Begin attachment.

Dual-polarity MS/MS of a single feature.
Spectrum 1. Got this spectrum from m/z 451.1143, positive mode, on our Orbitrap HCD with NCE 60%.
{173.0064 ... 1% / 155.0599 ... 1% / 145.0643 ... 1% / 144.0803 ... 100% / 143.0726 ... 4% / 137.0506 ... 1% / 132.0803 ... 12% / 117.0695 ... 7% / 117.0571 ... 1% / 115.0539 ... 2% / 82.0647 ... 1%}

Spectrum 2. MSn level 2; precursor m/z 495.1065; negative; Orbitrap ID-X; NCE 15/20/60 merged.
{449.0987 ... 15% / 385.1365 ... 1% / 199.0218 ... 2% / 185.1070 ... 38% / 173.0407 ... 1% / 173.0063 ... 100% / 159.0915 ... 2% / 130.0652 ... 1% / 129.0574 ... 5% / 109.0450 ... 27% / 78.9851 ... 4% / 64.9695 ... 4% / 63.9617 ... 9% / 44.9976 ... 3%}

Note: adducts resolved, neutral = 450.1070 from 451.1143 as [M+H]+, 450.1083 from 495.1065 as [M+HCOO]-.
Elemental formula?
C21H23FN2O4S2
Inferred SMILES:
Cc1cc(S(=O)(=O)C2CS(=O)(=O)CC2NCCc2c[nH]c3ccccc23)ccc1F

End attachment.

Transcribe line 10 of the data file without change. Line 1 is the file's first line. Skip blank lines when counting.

Cc1cc(S(=O)(=O)C2CS(=O)(=O)CC2NCCc2c[nH]c3ccccc23)ccc1F